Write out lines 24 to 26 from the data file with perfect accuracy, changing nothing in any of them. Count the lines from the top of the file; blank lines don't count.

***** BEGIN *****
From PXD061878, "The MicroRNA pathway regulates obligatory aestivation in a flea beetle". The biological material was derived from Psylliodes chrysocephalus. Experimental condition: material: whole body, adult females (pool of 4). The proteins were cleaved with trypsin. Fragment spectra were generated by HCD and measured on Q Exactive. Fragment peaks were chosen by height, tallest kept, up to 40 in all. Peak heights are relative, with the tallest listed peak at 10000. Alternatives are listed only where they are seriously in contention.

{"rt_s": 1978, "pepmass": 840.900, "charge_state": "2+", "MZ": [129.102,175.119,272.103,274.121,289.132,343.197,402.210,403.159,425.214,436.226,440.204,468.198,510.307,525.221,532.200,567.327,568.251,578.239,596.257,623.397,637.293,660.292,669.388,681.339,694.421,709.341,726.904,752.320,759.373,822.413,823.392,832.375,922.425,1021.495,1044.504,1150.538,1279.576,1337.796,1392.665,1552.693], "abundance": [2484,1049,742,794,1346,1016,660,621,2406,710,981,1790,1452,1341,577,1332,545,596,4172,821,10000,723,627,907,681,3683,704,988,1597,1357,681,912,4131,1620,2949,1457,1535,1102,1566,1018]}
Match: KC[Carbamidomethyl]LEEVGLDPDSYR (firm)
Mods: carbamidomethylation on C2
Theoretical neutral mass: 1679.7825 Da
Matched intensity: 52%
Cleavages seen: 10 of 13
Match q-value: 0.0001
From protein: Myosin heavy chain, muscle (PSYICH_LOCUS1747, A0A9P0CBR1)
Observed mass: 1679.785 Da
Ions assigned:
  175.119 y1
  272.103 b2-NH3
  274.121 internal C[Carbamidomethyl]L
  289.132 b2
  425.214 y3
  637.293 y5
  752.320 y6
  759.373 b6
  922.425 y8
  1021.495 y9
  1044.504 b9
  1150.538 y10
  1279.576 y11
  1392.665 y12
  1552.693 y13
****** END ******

  1279.576 y11
  1392.665 y12
  1552.693 y13